As I ran up the hill I could hear my mom cheering me on. Little did she know at the time I was trying to concentrate on peeing so I wouldn’t have to go on my bike.

The first transition was HORRIBLE, because it had started raining. HARD. I was wet, my socks were wet, my shoes were wet and my bike pedals were wet. It took me 4 MINUTES to get ready. Damn…

Biking #QCTRI

I’d have to say my strongest and most favorite part is the bike ride and now that I had my rented road bike it was so different. In year’s past I used my TREK hybrid. A monster of a bike that is good for pulling kiddos, but not so good to race. Coach’s bike clinic was priceless and I followed her directions to the letter. Found the sweet spot on the flat, made sure to always be pedaling even on the downhill and shift at the right time uphill. Other than some slippery corners and a nasty head wind that lasted a mile or two the ride was perfect and I finished it in under an hour.

Getting my running legs back after the bike ride took a little time, but I vowed not to walk and I kept up my grandma pace. Sometimes, pacing with someone else till I couldn’t keep up then I’d back off again. I wish I would have had my Heart Rate Monitor for the run so I could pace myself better, but I’m not an eliteist so it really didn’t matter. Of course at the one mile marker I started sprinting, and did what I like to call my Hanna run {it’s the WORST movie, but I swear the way she runs makes me go faster}.

I crossed the finish line and heard my name called. I was DONE!

Sprinting #QCTRI

I immediately went to the race results tent to check my time. There was a lot riding on this improvement. The money put toward coaching, the money put toward renting a road bike, the sacrifices made by my family, and all the blood, sweat and tears.

“Brook Easton, 484,” said one of the volunteers. She handed me the slip of paper and I held it to my chest, scared to look. Flipping the small piece paper over I immediately made my way to the bottom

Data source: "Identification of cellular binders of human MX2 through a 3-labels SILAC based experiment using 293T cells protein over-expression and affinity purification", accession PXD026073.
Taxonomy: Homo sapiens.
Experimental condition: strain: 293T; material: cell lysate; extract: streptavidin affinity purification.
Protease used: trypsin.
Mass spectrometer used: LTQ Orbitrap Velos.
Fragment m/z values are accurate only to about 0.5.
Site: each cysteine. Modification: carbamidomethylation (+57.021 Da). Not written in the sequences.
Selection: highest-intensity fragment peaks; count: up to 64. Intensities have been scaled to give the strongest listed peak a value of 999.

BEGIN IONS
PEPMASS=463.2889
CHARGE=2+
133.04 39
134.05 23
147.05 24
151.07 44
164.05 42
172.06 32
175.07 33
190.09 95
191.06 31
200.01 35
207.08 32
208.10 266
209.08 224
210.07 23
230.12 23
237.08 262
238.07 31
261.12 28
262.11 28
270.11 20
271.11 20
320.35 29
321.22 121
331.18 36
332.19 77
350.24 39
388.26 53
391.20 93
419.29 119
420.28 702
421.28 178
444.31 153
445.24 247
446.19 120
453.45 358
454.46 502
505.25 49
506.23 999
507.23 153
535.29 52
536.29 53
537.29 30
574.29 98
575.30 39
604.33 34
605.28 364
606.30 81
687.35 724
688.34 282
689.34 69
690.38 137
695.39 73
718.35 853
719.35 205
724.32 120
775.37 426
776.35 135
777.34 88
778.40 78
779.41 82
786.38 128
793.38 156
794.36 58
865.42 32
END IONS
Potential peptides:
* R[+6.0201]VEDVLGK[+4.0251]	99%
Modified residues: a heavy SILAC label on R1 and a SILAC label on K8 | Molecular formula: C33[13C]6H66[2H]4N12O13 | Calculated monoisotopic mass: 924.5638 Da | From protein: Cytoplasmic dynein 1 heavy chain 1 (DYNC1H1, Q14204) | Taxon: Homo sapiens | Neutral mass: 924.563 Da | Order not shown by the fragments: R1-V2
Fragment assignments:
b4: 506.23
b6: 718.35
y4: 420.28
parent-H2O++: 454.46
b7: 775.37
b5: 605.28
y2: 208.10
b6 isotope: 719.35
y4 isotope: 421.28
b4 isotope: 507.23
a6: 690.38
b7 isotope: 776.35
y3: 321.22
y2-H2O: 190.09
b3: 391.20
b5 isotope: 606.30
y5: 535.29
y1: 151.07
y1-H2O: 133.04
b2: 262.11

Results #QCTRI

and saw…

1:44

A NEW PR. Ok, so I’m not an elite, but I beat my past two years time by 15 MINUTES.

That’s HUGE!

While I do owe some of it to switching to a road bike, I do still have to pedal the thing and know how to gear it. Also, I did take a minute off my swim and 4 minutes off my run.

So, was it worth it?

Yes and no.

It was A LOT of money, between coaching and renting the bike. However, next year {if there is a next year} I won’t need a coach. I think I have laid enough groundwork to train on my own. And hopefully I’ll be purchasing a road bike and trainer this year {hint, hint if you need a gift idea}. As for the family stuff…that’s truly where it sucked. However, it was for thirteen weeks, and I think life can make some adjustments for thirteen weeks.

In one race my triathlon season is over. Realistically, I can only do one a year {see above for family}. So I’m ready to hang up the bike, the goggles and running shoes for a while and focus on other things.

Like spending Saturdays at the pool with the kiddos, grilling out and playing in the sprinkler.

Bring on summer!

A special thank you to my mom, who for the past two years has hosted my pre-race spaghetti feast and woke up with me at the crack of dawn to support me.  And also to my family, who put up with my aches and pains, early morning training sessions and constant triathlon babbling.

What race do you have coming up? Share it with me and I’ll give you a GOOD LUCK shout out!

**

If you have a question about triathlons, triathlon training, or just how to balance fitness and life email me {see that envelope in the header, click it} And I’ll answer your question in the next GIVE IT A TRI.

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Comments

  1. Great race report! Love the new PR. You did great and am so proud. Enjoy your time off, I am really looking forward to mine after this next race. Oh and if you change you mind about dong another one you could always fly out to Vegas to do Iron Girl with me! Ha!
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  1. […] Thanks to her training and patience I was able to beat my time by 15 minutes and had a new PR. […]